What Moses said is, at the end of his life – Listen to this – You’ll find it in the seventh verse of chapter 23 of Deuteronomy. He is 120 years old. He’s about to die. He’s speaking to the next generation. They’re gonna cross the Jordan and enter the Promised Land. And this is what he says to them, “Don’t hate an Egyptian, for you are strangers in his land.”
Go figure. There were strangers in their land. Did they put them up in the Cairo Hilton? For Heaven’s sake, they persecuted Jews. They enslaved them. They were being killed, every male child. So why did Moses say, “Don’t hate an Egyptian, because you were a stranger in his land?” And the answer is so deep. Because if they had continued to hate the Egyptians, Moses would have taken the Israelites out of Egypt, but he would’ve failed to take Egypt out of the Israelites. They would still be slaves, if not in body, then in mind. They would be slaves to the resentments of the past.
And listen to the consequence of that. In one sentence, that can change the world. What Moses was saying is: If you want to go free, you have to let go of hate. Otherwise you cannot be free.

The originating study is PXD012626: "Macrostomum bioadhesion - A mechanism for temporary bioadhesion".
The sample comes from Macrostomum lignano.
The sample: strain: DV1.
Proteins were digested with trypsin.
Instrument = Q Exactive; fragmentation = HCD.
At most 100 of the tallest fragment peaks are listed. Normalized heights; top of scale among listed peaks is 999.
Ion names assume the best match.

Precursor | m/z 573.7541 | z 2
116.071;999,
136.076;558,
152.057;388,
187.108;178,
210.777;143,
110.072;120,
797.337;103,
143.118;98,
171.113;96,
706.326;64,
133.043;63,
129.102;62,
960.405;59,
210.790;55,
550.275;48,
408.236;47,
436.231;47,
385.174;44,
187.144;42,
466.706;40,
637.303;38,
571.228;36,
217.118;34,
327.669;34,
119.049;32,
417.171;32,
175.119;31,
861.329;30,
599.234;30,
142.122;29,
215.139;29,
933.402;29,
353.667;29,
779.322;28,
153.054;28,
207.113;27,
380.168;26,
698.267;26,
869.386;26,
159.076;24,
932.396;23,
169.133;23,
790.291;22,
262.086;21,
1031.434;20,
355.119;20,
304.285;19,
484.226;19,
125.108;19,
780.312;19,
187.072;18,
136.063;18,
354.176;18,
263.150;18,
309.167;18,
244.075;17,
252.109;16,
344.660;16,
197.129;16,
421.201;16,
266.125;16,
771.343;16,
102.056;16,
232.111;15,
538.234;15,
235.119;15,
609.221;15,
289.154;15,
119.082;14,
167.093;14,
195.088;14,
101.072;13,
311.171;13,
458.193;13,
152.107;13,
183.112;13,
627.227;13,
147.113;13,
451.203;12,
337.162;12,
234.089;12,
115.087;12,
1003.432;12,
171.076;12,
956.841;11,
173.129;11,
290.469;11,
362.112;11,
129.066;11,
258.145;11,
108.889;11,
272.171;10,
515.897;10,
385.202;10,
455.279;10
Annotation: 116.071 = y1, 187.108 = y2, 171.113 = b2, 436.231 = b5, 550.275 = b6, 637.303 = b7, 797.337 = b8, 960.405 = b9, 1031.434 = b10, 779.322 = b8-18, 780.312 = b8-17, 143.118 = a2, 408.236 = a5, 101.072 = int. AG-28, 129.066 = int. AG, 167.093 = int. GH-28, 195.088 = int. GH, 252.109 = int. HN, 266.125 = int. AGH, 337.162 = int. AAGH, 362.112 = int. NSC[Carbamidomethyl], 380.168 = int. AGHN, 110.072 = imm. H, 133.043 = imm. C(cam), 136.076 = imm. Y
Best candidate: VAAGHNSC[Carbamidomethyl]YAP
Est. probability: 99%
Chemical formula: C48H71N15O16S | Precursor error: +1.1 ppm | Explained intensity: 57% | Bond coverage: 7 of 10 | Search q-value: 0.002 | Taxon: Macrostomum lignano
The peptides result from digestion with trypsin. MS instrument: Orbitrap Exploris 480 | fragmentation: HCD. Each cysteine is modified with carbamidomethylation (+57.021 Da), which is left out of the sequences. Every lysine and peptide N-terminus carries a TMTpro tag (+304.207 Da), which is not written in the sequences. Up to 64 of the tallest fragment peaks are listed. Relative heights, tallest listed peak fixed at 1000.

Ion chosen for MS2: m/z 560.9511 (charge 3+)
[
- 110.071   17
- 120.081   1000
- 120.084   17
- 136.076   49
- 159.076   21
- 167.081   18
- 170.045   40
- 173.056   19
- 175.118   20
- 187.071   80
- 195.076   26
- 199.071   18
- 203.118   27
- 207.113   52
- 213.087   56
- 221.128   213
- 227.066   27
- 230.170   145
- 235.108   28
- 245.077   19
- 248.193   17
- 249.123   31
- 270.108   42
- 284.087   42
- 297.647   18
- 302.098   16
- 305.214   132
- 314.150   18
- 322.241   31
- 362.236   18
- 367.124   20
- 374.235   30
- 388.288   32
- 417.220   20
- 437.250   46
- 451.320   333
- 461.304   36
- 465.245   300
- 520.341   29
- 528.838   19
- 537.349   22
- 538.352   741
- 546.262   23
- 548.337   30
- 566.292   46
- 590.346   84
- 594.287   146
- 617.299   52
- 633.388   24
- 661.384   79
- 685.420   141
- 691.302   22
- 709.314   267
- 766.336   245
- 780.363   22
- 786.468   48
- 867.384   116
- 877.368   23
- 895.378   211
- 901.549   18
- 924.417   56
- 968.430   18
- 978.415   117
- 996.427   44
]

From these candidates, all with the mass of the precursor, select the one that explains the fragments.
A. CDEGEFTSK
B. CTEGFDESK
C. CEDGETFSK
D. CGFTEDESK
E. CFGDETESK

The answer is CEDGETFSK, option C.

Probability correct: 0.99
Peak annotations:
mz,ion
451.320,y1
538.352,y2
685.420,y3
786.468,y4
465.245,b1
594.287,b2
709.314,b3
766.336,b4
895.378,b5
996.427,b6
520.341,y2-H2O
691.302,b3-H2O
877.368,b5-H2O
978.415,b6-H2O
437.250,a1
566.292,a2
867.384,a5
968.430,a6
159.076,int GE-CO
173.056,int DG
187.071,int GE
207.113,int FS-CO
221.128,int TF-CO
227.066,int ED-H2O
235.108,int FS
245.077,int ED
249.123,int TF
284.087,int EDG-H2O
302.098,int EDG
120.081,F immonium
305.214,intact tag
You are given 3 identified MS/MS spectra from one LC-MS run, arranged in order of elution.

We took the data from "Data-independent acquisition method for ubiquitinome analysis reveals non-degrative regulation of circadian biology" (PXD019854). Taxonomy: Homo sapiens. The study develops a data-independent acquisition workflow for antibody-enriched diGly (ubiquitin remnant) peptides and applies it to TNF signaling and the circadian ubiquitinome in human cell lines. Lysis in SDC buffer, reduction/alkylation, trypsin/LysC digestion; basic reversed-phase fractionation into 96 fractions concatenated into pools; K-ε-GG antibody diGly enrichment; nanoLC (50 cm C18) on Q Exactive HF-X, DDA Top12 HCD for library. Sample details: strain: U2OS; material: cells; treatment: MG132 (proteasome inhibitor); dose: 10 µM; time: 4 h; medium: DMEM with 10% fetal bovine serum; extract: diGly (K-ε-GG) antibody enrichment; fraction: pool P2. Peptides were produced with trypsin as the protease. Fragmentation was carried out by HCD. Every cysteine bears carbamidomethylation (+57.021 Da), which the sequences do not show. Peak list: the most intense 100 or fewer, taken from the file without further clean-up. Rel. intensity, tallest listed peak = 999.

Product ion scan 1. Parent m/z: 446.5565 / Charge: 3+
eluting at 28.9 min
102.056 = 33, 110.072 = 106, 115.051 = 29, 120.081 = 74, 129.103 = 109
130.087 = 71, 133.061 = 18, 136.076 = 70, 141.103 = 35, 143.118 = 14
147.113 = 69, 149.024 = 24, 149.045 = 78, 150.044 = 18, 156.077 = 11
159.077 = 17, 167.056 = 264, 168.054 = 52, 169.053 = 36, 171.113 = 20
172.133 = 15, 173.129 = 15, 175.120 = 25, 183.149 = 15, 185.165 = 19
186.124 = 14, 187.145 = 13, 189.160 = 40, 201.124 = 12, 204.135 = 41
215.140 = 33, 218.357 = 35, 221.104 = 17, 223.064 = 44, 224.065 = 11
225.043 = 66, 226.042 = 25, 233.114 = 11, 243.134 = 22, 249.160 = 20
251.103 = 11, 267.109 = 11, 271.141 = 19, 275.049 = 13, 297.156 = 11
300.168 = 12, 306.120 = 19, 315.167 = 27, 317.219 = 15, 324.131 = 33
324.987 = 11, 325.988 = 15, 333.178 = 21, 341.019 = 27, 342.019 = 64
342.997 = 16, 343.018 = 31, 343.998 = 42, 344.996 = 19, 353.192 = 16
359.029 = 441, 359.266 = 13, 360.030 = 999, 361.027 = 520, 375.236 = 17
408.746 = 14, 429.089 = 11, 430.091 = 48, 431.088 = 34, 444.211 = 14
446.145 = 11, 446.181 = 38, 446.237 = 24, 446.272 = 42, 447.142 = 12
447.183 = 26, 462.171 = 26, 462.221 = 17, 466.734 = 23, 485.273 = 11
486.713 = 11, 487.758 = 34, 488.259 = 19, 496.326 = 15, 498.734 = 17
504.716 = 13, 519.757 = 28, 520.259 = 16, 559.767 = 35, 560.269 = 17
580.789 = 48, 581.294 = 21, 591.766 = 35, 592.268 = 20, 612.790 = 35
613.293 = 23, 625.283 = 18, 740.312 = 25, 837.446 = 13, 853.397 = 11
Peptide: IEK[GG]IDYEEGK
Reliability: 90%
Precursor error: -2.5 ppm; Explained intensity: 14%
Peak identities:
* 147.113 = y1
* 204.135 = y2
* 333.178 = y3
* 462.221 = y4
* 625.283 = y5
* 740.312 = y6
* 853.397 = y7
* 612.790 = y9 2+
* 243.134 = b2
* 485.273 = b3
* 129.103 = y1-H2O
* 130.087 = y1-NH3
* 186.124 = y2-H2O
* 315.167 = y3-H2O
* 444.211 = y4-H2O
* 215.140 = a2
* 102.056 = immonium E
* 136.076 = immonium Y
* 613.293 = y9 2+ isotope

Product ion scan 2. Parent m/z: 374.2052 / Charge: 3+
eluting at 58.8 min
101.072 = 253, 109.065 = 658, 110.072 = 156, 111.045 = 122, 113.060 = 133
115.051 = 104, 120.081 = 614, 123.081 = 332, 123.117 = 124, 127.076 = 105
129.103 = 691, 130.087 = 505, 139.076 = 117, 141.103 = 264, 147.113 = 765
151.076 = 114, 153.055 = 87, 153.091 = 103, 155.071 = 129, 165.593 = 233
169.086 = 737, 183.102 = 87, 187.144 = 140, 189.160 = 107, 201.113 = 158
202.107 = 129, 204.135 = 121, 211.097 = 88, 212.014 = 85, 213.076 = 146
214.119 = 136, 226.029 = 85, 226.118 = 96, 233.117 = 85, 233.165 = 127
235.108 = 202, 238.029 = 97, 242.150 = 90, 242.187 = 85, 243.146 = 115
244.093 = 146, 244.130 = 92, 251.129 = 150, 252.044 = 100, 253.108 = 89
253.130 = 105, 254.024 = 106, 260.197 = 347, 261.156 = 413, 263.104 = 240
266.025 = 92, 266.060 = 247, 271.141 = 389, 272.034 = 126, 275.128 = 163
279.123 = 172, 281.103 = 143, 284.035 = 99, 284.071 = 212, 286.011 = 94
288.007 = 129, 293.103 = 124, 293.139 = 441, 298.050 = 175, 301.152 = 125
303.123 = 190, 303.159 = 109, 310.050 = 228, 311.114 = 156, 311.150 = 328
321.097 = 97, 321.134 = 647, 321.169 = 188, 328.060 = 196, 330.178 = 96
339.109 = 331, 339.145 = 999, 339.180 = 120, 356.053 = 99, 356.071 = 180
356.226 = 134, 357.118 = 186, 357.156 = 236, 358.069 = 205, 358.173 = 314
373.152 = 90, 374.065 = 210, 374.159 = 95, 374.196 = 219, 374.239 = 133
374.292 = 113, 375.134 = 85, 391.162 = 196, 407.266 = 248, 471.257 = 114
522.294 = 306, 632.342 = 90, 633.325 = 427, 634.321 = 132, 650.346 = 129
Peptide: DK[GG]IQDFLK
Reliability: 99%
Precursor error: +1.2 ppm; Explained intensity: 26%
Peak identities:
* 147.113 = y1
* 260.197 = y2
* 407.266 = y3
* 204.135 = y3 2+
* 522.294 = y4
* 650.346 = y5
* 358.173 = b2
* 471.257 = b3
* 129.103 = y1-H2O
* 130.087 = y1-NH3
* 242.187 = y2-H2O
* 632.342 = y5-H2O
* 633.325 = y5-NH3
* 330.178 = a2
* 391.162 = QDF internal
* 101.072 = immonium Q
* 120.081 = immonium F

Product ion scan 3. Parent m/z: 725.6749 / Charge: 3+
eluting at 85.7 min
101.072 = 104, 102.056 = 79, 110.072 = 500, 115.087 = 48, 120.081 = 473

Friends, the problems of the world are real. There’s poverty, there is disease, there is oppression, there is injustice. But we will not solve those problems by hating one another. They will not be solved by war, or violence, or terror, or anger, or intimidation.
Today, the world is awash with hate more so than any time in my lifetime. And if religion is part of the problem, for Heaven’s sake, let religion be part of the solution. Let every religion and every religious leader get up and say, “We need to teach the children of the world not to hate the people with whom they will one day have to live.” I tell you, all the problems in the world could be solved if enough of us said, to those with whom we disagree, “Yesterday we were enemies, today, let us be friends, because even if we don’t agree, even if we don’t like each other very much, there are problems that none of us can solve on our own, but we can solve them together.”
Let us do just that. Let us teach all of us to work together to solve the problems of the world. For the sake of our children, for the sake of our future, and for the sake of God.
You can also watch (or read a transcript of) the first speech, which focused on the concept of the dignity of difference and how we, as people of all faiths and of none, can come together to recognise that our common humanity precedes our religious differences.